Foolishness on Fuel
Published: May 3, 2006
Americans can be forgiven for thinking that the outcry over gasoline prices has finally persuaded Congress and President Bush to rethink their opposition to making meaningful improvements in fuel economy standards, largely unchanged for 20 years. Last week Mr. Bush practically begged Congress for the authority to raise these standards; a House committee then urgently scheduled a hearing.
This is mostly theater. Mr. Bush can raise the standards on his own, subject to later Congressional veto. He does not want to do that. What he wants is the authority to change the current system — in effect, to rewrite the underlying fuel economy law.
Under present law, the passenger cars produced each year by an automaker must average 27.5 miles a gallon. Mr. Bush wants to replace that easily understood standard with a more complex system under which vehicles would be divided into categories and assigned mileage standards based on size — but with no firm fleetwide target.
This is essentially what Mr. Bush did earlier this year when he unveiled the first broad overhaul since the 1970's of the mileage rules governing S.U.V.'s, minivans and pickup trucks. The administration says the new system will improve fuel economy for these vehicles by about 8 percent by 2011 — a trivial gain measured against the need, and suspect in any case because the more complex the system, the easier it is to manipulate. Ten states, including New York, filed suit yesterday to force the administration to toughen the standards.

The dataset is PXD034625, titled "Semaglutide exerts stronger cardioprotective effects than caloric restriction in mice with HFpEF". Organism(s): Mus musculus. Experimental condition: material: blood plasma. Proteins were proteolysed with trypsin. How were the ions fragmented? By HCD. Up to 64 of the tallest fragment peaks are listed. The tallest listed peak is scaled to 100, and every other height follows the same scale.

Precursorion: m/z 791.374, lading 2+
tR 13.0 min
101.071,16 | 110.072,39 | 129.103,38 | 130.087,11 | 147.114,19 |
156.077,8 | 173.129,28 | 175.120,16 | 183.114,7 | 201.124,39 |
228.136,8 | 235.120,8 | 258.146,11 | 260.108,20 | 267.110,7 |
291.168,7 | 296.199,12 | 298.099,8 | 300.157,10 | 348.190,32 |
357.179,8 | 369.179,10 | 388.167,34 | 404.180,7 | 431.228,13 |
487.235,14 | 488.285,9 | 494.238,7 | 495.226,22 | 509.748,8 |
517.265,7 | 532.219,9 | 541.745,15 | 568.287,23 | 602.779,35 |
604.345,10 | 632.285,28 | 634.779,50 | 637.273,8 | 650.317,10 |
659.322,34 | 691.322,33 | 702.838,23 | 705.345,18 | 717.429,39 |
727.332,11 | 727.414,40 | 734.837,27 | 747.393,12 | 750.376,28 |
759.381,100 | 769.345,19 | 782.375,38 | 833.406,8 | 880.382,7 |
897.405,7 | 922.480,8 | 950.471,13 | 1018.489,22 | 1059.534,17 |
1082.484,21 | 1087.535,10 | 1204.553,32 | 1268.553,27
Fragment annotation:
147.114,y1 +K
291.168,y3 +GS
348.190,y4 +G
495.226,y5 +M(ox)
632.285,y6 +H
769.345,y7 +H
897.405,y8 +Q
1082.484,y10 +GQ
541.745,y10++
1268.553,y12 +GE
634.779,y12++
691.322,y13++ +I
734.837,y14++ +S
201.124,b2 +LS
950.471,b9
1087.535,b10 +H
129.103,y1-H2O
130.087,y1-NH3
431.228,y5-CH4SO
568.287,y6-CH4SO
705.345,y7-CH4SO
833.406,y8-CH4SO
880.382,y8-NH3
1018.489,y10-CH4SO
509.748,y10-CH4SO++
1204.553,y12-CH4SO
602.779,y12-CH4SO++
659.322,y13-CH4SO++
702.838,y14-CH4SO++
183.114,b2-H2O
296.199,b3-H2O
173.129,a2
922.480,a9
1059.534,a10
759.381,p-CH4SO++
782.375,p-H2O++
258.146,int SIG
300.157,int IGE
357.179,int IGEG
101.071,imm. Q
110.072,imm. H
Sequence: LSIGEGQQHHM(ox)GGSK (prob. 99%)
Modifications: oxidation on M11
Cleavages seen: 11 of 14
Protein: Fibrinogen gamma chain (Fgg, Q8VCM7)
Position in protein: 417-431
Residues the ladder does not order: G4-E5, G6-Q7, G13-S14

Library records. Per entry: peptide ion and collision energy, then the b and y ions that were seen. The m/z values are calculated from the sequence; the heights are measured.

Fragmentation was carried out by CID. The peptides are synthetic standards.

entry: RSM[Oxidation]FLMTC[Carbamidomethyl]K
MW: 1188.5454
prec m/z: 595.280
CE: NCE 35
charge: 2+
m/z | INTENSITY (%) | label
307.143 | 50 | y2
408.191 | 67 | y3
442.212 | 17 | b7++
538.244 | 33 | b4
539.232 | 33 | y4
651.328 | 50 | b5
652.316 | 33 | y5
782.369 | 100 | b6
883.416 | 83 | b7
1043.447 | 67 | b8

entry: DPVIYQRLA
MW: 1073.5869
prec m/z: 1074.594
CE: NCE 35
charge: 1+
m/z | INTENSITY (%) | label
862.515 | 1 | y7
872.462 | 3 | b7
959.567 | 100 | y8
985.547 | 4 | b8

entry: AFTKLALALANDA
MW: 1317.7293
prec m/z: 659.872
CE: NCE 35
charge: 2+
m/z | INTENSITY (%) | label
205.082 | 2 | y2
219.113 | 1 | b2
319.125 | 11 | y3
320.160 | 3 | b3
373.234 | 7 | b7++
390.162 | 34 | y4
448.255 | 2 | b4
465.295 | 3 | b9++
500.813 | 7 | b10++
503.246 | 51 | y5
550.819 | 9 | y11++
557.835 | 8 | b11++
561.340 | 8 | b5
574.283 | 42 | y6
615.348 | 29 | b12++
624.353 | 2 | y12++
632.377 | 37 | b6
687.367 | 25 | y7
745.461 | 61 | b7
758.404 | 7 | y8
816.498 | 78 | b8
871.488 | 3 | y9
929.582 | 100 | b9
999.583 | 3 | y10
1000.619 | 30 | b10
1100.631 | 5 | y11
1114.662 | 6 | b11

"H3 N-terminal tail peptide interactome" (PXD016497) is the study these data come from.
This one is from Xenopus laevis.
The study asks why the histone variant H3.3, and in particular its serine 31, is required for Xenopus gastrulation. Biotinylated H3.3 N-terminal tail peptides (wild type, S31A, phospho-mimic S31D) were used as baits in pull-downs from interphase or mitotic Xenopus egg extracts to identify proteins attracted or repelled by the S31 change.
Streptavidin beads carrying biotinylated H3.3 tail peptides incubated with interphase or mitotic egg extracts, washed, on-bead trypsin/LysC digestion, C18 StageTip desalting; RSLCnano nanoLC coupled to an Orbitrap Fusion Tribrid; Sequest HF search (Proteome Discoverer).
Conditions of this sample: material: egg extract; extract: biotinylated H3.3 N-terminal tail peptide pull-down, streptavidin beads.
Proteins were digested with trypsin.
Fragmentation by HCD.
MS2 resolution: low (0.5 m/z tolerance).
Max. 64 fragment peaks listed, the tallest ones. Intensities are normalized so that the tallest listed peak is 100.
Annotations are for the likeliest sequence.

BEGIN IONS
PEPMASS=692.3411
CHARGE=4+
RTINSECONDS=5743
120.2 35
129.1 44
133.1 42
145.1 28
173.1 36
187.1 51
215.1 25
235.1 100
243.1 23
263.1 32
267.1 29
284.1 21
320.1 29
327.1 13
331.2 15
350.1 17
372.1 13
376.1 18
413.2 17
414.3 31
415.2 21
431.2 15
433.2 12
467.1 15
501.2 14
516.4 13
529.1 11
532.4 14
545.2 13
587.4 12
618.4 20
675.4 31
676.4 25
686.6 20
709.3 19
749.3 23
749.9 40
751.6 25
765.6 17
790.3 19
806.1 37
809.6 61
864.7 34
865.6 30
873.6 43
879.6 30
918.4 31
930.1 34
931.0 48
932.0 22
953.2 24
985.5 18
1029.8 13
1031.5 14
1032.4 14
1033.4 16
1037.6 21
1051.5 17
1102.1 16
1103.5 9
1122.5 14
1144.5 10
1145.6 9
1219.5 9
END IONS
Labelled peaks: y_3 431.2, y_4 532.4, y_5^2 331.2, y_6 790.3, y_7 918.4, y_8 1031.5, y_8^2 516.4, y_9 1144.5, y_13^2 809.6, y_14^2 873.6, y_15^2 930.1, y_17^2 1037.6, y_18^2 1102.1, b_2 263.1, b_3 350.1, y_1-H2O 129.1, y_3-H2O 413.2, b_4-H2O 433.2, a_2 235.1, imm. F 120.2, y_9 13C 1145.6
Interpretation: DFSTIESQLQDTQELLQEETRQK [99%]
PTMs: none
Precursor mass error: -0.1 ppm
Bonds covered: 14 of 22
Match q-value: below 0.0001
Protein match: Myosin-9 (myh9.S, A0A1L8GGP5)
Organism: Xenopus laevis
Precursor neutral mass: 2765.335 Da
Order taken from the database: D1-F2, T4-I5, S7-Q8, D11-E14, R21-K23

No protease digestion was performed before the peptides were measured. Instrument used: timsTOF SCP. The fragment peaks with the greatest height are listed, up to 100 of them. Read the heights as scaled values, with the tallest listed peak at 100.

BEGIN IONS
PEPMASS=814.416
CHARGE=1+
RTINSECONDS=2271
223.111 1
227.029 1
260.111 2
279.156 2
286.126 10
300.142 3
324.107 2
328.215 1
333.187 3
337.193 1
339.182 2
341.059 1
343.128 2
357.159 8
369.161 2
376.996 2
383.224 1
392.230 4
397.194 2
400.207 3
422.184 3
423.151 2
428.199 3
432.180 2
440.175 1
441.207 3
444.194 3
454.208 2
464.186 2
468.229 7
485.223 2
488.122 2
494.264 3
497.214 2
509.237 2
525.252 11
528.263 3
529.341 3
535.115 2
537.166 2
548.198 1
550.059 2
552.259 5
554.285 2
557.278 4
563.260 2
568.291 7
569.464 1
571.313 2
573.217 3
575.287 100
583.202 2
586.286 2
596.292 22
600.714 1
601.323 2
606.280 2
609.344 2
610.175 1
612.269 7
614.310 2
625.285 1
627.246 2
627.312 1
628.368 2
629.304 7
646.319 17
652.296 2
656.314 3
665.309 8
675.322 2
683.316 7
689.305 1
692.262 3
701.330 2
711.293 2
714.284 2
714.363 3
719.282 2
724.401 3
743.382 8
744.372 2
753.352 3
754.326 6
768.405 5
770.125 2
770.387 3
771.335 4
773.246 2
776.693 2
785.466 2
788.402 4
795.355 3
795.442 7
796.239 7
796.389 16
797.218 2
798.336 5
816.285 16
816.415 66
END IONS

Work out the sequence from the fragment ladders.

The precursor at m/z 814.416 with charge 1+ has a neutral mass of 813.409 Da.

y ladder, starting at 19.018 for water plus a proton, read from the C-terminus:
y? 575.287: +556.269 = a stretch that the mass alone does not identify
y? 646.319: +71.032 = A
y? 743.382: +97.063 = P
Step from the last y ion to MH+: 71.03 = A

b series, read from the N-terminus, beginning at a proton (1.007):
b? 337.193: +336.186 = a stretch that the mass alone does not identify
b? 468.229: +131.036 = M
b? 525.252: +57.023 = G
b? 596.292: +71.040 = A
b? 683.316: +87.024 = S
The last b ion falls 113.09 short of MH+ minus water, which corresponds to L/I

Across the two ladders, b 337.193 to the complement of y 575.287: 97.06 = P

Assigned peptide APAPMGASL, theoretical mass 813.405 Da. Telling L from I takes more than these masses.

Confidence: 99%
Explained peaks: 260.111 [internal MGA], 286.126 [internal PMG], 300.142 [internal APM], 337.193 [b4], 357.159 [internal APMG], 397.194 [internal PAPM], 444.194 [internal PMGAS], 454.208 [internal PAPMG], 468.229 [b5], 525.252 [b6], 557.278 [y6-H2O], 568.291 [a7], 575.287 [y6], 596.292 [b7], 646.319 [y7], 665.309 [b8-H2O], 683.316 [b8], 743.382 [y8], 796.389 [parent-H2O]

Representative Sherwood Boehlert, a Republican from upstate New York, has suggested a simpler, more transparent approach. While building some flexibility into the system, he would abolish the distinction between S.U.V.'s and ordinary passenger vehicles and require a fleetwide average of 33 miles per gallon. This, he estimates, would save about 2.6 million barrels of oil a day by 2025, nearly a third of the current consumption for cars and light trucks.
If that sounds radically ambitious, consider this bit of history: In 1990, two senators — Slade Gorton, a conservative Republican, and Richard Bryan, a liberal Democrat — proposed raising fuel economy standards to 40 miles a gallon over 10 years. They actually got 57 votes for their proposal, which lost to a filibuster.
Had it passed, we would probably be consuming half the gasoline we use now and be in better shape to deal with today's price squeeze. There's still time to prepare for the next one.